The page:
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Higher Math Textbooks and Classes are Typically Not Aligned with the Cognitive Science of Learning

Research indicates the best way to improve your problem-solving ability in any domain is simply by acquiring more foundational skills in that domain. The way you increase your ability to make mental leaps is not actually by jumping farther, but rather, by building bridges that reduce the distance you need to jump. Yet, higher math textbooks & courses seem to focus on trying to train jumping distance instead of bridge-building. Read more...

The Tip of Math Academy’s Technical Iceberg

Our AI system is one of those things that sounds intuitive enough at a high level, but if you start trying to implement it yourself, you quickly run into a mountain of complexity, numerous edge cases, lots of counterintuitive low-level phenomena that take a while to fully wrap your head around. Read more...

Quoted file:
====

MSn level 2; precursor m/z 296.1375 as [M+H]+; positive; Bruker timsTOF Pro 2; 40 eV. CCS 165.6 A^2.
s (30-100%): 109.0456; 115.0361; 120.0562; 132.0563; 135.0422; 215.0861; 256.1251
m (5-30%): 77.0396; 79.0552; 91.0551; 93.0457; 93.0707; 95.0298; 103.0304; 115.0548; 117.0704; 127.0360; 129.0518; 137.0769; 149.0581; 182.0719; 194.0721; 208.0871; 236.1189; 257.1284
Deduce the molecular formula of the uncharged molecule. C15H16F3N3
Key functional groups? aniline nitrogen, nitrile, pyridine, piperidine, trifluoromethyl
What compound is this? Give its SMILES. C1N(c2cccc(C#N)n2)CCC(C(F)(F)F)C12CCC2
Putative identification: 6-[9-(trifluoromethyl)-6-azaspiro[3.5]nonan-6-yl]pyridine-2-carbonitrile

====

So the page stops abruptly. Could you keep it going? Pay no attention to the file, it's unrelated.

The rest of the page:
Student Bite Size vs Curriculum Portion Size

Students eat meals of information at similar bite rates when each spoonful fed to them is sized appropriately relative to the size of their mouth. (Note that equal bite rates does not imply equal rates of food volume intake.) Read more...

What Mathematics Can Teach Us About Human Nature

It highlights the aversion that people have to doing hard things. People will do unbelievable mental gymnastics to convince themselves that doing an easy, enjoyable thing that is unrelated to their supposed goal somehow moves the needle more than doing a hard, unpleasant thing that is directly related to said goal. Read more...

Spaced Repetition vs Spiraling

By periodically revisiting content, a spiral curriculum periodically restores forgotten knowledge and leverages the spacing effect to slow the decay of that knowledge. Spaced repetition takes this line of thought to its fullest extent by fully optimizing the review process. Read more...

Intuiting Adversarial Examples in Neural Networks via a Simple Computational Experiment

The network becomes book-smart in a particular area but not street-smart in general. The training procedure is like a series of exams on material within a tiny subject area (your data subspace). The network refines its knowledge in the subject area to maximize its performance on those exams, but it doesn’t refine its knowledge outside that subject area. And that leaves it gullible to adversarial examples using inputs outside the subject area. Read more...